Leading Google search results is not enough you need to raise your CTR

Anyone even immersed in the world of performance marketing has heard of CTR. CTR, which stands for "click-through rate", is a calculation of the number of people who clicked on an ad (clicks) divided by the number of times the ad was viewed (impressions).

So, what is the click-through rate

Ad clicks ÷ ad impressions = click-through rate

As one of the classic performance marketing metrics, you'll run into a lot in CTR. But CTR is much more than a metric. In fact. Since advertisers usually pay publishers for each ad click, CTR affects the bottom line for both sides of the advertising partnership.


So, in light of the importance of CTR in daily PPC activities, we have summarized 7 things you should really know about CTR. Just by grasping these points, you will go a long way to understanding how CTR works, and what you can do about CTR to make it better than it is today.

Why is CTR a key metric

In general, a higher CTR has been shown to correlate with higher conversion rates. This is likely related to the fact that if people click on your ad, there is something interesting about it. In turn, they are more likely to be triggered by your offer and follow through with your call to action.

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Also, if more people click through it, engagement rate is higher, Quality Score improves, CPC decreases, and ad impressions are also increased. A good CTR has a multiplier effect, which creates a whole chain of positive results.

But with other KPIs, it is more powerful

Remember, click-through rate is a measure of the number of people who clicked on your ad. It doesn't reflect the conversion rate on your landing page, like the number of people who completed a form, or contacted your salesperson .

CTR alone can tell you how attractive your ad is by the number of clicks it generates – but if you're aiming for conversions, not just viewers, CTR alone won't tell you much.

For example, if an ad has a very high click-through rate and a very low conversion rate, it is likely a sign that the audience you are reaching is too broad, or perhaps the ad message is not aligned correctly with the landing page. Use CTR with other metrics to give you a complete picture.

What is a "good" CTR? It depends…

A good CTR varies greatly and depends on the platform as well. For Google's paid search advertising program, a click-through rate of 2% is average, and anything above that number is considered good.

However, for Facebook ads, the average CTR is 0.9%. Another variable is the type of industry you serve. This page has some interesting graphics that show average CTRs for different categories. The three highest performing categories in terms of CTR are Dating & Personals, Finance & Insurance, and B2B.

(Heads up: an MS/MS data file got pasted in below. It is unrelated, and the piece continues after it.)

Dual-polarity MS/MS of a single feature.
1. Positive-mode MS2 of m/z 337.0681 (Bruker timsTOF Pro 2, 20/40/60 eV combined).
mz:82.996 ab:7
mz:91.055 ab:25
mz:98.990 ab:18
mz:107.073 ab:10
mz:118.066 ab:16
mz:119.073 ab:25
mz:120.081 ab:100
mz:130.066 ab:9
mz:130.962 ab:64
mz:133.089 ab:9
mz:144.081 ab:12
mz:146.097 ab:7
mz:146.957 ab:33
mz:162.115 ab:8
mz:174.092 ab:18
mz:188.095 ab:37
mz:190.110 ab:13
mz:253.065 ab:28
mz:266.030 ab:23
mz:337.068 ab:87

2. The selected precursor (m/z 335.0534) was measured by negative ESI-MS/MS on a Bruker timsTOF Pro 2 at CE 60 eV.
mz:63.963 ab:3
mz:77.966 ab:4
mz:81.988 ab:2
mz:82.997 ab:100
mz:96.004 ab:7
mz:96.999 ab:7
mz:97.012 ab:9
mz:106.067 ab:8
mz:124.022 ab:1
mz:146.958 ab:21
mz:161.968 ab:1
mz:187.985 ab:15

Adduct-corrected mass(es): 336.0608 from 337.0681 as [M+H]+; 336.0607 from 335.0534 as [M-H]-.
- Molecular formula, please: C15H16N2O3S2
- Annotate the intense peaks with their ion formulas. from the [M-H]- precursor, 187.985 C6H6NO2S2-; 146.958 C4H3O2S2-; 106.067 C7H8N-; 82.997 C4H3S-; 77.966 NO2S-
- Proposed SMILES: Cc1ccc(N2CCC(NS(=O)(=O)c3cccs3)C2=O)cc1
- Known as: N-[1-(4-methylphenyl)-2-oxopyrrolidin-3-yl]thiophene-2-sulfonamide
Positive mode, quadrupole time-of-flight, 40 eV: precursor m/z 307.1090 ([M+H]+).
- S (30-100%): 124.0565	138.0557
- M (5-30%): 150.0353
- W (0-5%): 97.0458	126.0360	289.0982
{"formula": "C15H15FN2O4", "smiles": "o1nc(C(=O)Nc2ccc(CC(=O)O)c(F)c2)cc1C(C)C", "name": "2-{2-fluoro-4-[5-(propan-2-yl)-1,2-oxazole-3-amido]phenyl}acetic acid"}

Besides keeping track of your field average, remember that the hardest competitor you face is yourself. Try to beat your own record, and focus on achieving a higher CTR on your next campaign than your last.

Does CTR affect search engine optimization?

Your ranking in search engines depends in part on how popular your website is, and its popularity is measured by page views. The more clicks your page gets – in other words, the higher your click-through rate (CTR) – the more valuable the search engine is. So your page will naturally rise higher. conclusion? Higher CTR equals SEO.

Better ad copy can go a long way to boosting your CTR

Unless someone accidentally clicks (!) 50% off, someone clicks on your ad because they find it interesting or interesting. High CTR ads succeed in “talking” to the target audience .

Conversely, if your ad's CTR is low, you may be able to improve it by working on ad copy, message, or design, to make it more attractive to your audience.

Take a look at your high-performance ads. What words or phrases do you use? What does a call to action look like? What stands out in the design? Try to repeat the things that make your ads work, so you can get better results. Word Count - Lots

Not just copy it has to be convincing. You should work on your keywords, too. The key is: be specific. Here's an example - let's say you're a baker aimed at people looking for event-specific cupcakes.

The keyword “cupcake” is very broad, but if you narrow your keyword to “special cupcake for catering,” you will reach a more targeted audience. By choosing a focused keyword, you may sacrifice impressions and clicks, but you are more likely to achieve a higher CTR. This is because your ad attracts more qualified traffic to get started.

In short, don't use crazy keywords - it's smarter with CTR to focus on one strong primary keyword or long tail keyword.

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